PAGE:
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RENA BORODITSKY: TRADITION DICTATES PRACTICES AT CHESED SHEL EMES

By Rhonda J. Prepes, P Eng.

Rena Boroditsky the Executive Director of the Chesed Shel Emes, the local Jewish community funeral chapel and mortuary says that the Winnipeg Jewish community is fortunate to have its own mortuary considering the small size of the Jewish population.

According to Boroditsky, there are larger Jewish centres that “must rely upon the facilities of non-Jewish mortuaries.”

On January 16, 2010, Boroditsky spoke at the Etz Chayim synagogue about Jewish burial and funeral practices. She also explored the spiritual and personal impact that working at the Chesed Shel Emes has had on her life.

The Chesed Shel Emes   (which means "Charity of True Loving Kindness “ ) was established in 1930 in Winnipeg’s North End as an independent, community based non-profit organization with a mandate to prepare members of the Jewish community for burial according to adherence to Orthodox tradition.

As Boroditsky said, “Jewish people often find it comforting to know that the Chesed Shel Emes provides a funeral process that dates back more than 3000 years. The guiding principles of this process are Kavod La Met, respect for the dead, and Nichum Avelim, comforting the mourners.”

She also added that it is reassuring to know that each person is treated with the same consideration and respect regardless of their position or status in life. No one is refused service due to financial hardship.

As she said, “Preparing the dead is a humbling experience. To think that my hands may be the last hands to touch the deceased body…that makes it an intimate experience. My touch will go with them to the next world. And after dealing with the deceased for 14 years, I believe that there definitely is some sort of afterlife.”

When the Chesed Shel Emes is notified of a Jewish death, Boroditsky arranges for the transfer of the deceased to the funeral chapel, where the deceased is prepared for burial according to Orthodox Halacha (law). The deceased are cared for on the premises from the time of death until removed for the funeral service and burial, or shipped to Israel or another destination for interment.

According to Boroditsky, “Chesed Shel Emes prepares approximately 200 Jewish deceased for burial per year.”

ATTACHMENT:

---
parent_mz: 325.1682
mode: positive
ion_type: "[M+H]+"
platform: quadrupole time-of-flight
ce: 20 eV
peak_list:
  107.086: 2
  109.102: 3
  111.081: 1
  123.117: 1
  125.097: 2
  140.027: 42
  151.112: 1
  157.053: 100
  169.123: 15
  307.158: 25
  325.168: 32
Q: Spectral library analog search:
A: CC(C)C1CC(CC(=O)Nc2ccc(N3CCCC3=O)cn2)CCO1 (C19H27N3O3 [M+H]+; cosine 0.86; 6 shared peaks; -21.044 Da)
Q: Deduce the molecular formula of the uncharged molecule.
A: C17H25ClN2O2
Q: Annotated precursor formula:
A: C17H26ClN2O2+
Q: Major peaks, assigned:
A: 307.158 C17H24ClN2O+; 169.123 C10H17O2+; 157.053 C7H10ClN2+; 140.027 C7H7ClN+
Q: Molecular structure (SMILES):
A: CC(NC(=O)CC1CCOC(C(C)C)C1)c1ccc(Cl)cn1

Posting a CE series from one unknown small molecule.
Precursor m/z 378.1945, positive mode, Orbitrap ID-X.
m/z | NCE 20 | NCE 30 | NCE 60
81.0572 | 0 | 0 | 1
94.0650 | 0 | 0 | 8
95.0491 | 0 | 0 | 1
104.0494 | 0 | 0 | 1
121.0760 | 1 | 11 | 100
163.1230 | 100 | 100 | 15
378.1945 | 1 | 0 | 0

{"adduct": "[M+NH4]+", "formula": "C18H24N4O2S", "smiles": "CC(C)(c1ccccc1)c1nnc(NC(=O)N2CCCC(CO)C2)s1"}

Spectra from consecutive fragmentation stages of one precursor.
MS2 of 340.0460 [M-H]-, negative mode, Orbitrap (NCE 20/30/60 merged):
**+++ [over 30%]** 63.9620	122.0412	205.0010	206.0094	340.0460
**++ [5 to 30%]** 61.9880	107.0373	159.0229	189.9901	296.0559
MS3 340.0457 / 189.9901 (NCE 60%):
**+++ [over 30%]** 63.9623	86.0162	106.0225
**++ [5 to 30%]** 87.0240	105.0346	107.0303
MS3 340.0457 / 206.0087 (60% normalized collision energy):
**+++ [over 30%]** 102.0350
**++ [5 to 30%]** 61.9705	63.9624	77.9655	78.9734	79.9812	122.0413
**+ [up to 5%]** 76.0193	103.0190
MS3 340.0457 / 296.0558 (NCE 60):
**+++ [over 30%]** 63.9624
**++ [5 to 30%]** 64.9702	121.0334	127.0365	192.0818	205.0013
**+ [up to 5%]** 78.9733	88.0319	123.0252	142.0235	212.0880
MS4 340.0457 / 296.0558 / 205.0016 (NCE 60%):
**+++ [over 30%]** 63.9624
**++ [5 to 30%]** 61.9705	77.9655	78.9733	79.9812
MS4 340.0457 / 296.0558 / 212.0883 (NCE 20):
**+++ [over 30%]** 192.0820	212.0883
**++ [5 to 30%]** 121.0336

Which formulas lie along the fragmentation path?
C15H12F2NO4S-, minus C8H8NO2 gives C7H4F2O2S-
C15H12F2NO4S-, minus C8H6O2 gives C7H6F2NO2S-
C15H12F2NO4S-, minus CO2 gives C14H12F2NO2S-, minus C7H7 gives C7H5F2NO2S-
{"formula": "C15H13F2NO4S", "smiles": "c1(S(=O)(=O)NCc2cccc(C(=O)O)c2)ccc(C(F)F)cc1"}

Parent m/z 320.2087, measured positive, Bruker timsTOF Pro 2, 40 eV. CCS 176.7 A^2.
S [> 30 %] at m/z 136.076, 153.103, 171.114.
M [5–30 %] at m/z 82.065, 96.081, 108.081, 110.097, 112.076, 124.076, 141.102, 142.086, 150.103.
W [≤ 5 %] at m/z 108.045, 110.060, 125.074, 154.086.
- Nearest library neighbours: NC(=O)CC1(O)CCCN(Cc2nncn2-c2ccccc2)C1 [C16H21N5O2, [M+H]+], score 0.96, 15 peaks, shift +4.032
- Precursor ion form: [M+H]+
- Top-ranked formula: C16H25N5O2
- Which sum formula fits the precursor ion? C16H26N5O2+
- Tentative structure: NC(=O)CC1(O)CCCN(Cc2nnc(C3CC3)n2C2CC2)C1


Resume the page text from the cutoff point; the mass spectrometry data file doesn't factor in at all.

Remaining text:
According to Halacha, out of respect, the departed should never be unattended and a Shomer (guard) should be present with the deceased until the funeral. It is a mitzvah for family and friends to be the Shomrim, but in Winnipeg it is more common that the Chesed Shel Emes must provide Shomrim.

In her talk, Boroditsky also explained the duties of the Chevra Kadisha (Holy Society), which performs the ritual of Tahara, the washing and dressing of the deceased in preparation for burial.

Both Shomrim and  the Chevra Kadisha deserve great respect from the Jewish community. Boroditsky expressed that almost every day these groups do “‘righteous and honorable acts” that go virtually unseen. But what they do is “essential” if Jews are to have traditional preparation for burial in an Orthodox manner – something that Winnipeggers have relied upon for the last 80 years.

Regarding the process of Tahara, Boroditsky explained that separate Chevra Kadisha committees care for women and for men. They bathe and ritually purify the body, which is then dressed in a white natural fiber shroud. The Tachrichim or burial garment is simple and symbolizes “equality, modesty and humility.’’ For men, the Tallis (prayer shawl) worn during life is placed around the shoulders over the shroud.

Orthodox Halacha requires that the deceased is placed in a plain coffin or Aron with no nails or metal hinges, made entirely of wood. Holes are cut in the bottom to allow contact with the earth. Burial in the earth is a Biblical commandment called Kvura B’karka. The return of remains to the earth is thought to atone for a person’s earthly transgressions.

Membership in the Chevra Kadisha is considered to be a great honour and one of the highest Mitzvot (good deeds). Men and women are carefully chosen and trained. Jewish women and men are welcome to volunteer as Shomrim or as members of the Chevra Kadisha. According to Boroditsky, currently there is a need for men to join the Chevra Kadisha.

If you are interested, please contact her at 582-5088 or email  [email protected] This e-mail address is being protected from spambots. You need JavaScript enabled to view it .

For more information about the Chesed Shel Emes funeral chapel and mortuary, see their website at www.chesedshelemes.org .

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